Black Walnut harvesting methods

southpaw

southpaw

I react 2 B Venom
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Jun 5, 2009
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392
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central wisconsin
Going over this coming season's tools and equipment for the garden season coming up an came across my old Black Walnut jig

It's simply a 2" block of square steel with a pattern milled out to accept a black walnut , have drilled five 1/4" holes thru the bottom to knock out the stuck shell pieces

Process goes like this , put Walnut in fixture , hit walnut with a 3 lb. hammer and eject pieces into a container ......will crack a few dozen then goes thru the long and painful process of using a diagonal cutter to break the rest of shell to get nut pieces out , sounds like a lot of work for very little and that is for sure as last year did not bother an let the squirrels have them , when I do harvest them the flesh is put in 1/4 lb. vacuum sealed bags and right now I am eating my last bag from 2019 harvest

Most I ever harvested in one season is about 3lbs. of walnut flesh an that took many hours, need to come up with a more efficient way to process these things this year so looking for different ideas from like minded people who harvest these nuts........one of my ideas is to make use of the log splitter and fashion up some type of fixture out of railroad plates , for certain yet but tossing ideas around

Will post a picture of my current fixture if any one is interested but don't think there are a lot of people that bother with these .......for those who have never tried to shell a Black Walnut I can give you an idea how tough they are , put a few on concrete and drive over them with your truck and you probably will not break any open that is how strong that shell is but a squirrel can rip right thru them in seconds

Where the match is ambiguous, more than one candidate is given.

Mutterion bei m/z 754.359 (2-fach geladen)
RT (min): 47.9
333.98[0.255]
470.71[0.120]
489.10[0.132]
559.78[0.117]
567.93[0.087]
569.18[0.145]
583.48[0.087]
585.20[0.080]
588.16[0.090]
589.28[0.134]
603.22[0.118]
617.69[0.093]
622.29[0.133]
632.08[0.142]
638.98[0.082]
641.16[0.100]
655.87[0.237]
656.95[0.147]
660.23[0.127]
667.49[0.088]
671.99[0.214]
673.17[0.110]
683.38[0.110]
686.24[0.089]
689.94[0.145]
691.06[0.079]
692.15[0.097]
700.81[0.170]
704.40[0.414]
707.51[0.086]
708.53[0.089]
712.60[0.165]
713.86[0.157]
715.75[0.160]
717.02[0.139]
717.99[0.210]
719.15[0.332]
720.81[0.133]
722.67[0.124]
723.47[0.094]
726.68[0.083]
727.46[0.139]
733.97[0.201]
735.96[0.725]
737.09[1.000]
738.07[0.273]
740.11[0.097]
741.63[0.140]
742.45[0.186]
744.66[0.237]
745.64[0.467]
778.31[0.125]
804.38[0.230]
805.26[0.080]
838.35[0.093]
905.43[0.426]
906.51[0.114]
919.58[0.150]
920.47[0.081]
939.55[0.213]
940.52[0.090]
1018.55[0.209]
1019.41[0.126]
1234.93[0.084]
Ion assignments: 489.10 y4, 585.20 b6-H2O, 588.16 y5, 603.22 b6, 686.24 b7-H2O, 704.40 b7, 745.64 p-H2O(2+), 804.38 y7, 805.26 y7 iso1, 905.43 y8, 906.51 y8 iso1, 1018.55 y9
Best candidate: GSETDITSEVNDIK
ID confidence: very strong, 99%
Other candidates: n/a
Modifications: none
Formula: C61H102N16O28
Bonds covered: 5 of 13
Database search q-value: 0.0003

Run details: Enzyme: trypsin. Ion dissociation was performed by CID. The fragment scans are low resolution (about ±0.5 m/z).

djg james

djg james

ArboristSite Guru
Joined
Feb 25, 2020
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IL
Going over this coming season's tools and equipment for the garden season coming up an came across my old Black Walnut jig

It's simply a 2" block of square steel with a pattern milled out to accept a black walnut , have drilled five 1/4" holes thru the bottom to knock out the stuck shell pieces

Process goes like this , put Walnut in fixture , hit walnut with a 3 lb. hammer and eject pieces into a container ......will crack a few dozen then goes thru the long and painful process of using a diagonal cutter to break the rest of shell to get nut pieces out , sounds like a lot of work for very little and that is for sure as last year did not bother an let the squirrels have them , when I do harvest them the flesh is put in 1/4 lb. vacuum sealed bags and right now I am eating my last bag from 2019 harvest

Most I ever harvested in one season is about 3lbs. of walnut flesh an that took many hours, need to come up with a more efficient way to process these things this year so looking for different ideas from like minded people who harvest these nuts........one of my ideas is to make use of the log splitter and fashion up some type of fixture out of railroad plates , for certain yet but tossing ideas around

Will post a picture of my current fixture if any one is interested but don't think there are a lot of people that bother with these .......for those who have never tried to shell a Black Walnut I can give you an idea how tough they are , put a few on concrete and drive over them with your truck and you probably will not break any open that is how strong that shell is but a squirrel can rip right thru them in seconds
I would like to see your current setup and any future ideas. Every year I pick up a 5 gallon bucket only to end up feeding them to the squirrels. I can't believe my Mom would spend evenings picking through the hulls that Dad had cracked with a hammer only to make us kids cookies. They didn't have store bought nuts back then or they were too expensive for a large family. I miss the cookies and I wanted to try making ice cream.